Here's a couple items from British television personality and writer Piers Morgan this morning, in the wake of Nicki Minaj's VMAs commentary on Twitter last night.

The Headline:

Here is the Do Not Link link to Piers Morgan's article on the Daily Mail.

A few notes:

1. "Black Twitter" is not a monolithic, singular concept. To deny the black voice its multitudes is bigotry.

2. LOL Piers Morgan thinks he knows what a Black Twitter is, and what it does and does not like.

3. "Warning to Black Twitter" is baiting, and a phrase that is frequently an apt substitute for "I'm not racist but..."

4. The term "stroppy" means difficult or belligerent, a term that is often used at or toward women -- much like the term "shrill." It is then compounded by a long history of "angry black woman" cliches.

4.a. Maybe the copy chief changed the headline to be more troll-y? Those phrases are ripped straight from the body copy. And have a look at these other colorful terms: "brat," "race card," "precious," "raged," "sneered," "flounced."

5. Considering Morgan does not expound on the term "little" in his "essay," one can assume his usage of the term "little" is used diminutively -- literally, to belittle.

6. Minaj's issue with the size of women's bodies isn't strictly about beauty norms but of norms between races as well as among women. Piers may think, then, that the belittling term "little" is actually clever. It is not.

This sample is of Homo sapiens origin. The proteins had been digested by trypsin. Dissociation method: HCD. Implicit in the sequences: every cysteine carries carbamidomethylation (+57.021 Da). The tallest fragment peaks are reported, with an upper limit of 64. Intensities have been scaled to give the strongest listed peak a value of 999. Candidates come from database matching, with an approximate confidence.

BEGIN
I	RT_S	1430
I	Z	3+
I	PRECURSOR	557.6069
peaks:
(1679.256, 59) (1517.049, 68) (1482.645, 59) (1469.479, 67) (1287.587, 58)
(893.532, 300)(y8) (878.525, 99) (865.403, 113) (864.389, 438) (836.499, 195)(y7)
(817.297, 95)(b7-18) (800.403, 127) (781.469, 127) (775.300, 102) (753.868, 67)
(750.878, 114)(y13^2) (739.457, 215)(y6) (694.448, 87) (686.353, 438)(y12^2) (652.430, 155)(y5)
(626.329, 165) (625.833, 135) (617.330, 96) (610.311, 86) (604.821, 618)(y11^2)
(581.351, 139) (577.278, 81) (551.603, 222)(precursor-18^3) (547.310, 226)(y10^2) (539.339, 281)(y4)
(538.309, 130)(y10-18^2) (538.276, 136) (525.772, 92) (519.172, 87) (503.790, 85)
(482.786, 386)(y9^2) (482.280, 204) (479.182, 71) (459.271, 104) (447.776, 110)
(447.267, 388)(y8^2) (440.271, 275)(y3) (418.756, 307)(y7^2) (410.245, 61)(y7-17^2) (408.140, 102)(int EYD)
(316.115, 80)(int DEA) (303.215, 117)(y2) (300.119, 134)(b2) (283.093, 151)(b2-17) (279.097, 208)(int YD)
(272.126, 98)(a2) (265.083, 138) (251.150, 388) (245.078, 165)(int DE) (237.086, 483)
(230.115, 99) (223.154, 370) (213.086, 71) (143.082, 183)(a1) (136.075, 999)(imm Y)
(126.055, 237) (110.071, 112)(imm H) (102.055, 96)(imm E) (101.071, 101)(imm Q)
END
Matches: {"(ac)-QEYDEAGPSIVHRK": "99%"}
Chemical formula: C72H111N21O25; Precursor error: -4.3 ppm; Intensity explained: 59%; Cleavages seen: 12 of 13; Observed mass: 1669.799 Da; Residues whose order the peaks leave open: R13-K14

7. "Piece of work" is a term of reduction and -- at times -- dehumanization, a term meant to turn a human person into a singular piece of work, similar to the term "hot mess" or "a handful." A handful of human? A mess of human experience? A piece of humanity?

7.a. "Piece" is also interchangeable with other reductive gendered terms -- "piece of ass," "piece of that," "saucy piece." The dehumanizing effect here is to categorize a woman by her sexuality and sexual availability. A "little piece" rings especially of slut-shaming.

8. As previously established, Taylor Swift mistakenly thought these Tweets were about her. They are not. They are about institutional racism and sexism, "kind." Even Swift herself hit the rewind button. Morgan -- who is quickly, apparently becoming a Black Twitter expert -- would still like to cash in on Taylor Swift SEO gold. It is tacky.

9. Morgan asserts that Minaj's music video for "Anaconda" "wasn't as good" as, say, "Bad Blood." He supports this claim by first asserting that Minaj was fired from her job at a chain restaurant in a primarily African-American New York borough God knows however many years ago. This has nothing to do with whether or not "Anaconda" is good.

10. Morgan further supports "Anaconda's" inferiority to other videos by not at all talking about other videos.

11. Unnecessarily posturing one woman's complaint as being a specific attack on another woman (another dehumanizing term -- catfight!) is sexist and reductive.

11.a. Alotting two women's body types into binary "schools of physical beauty" is sexist and reductive.

11.b. Furthermore publicizing a preference of this A versus B type -- "Or because I prefer skinny women to more voluptuous women (for the record, I don’t…)" -- is also irrelevant.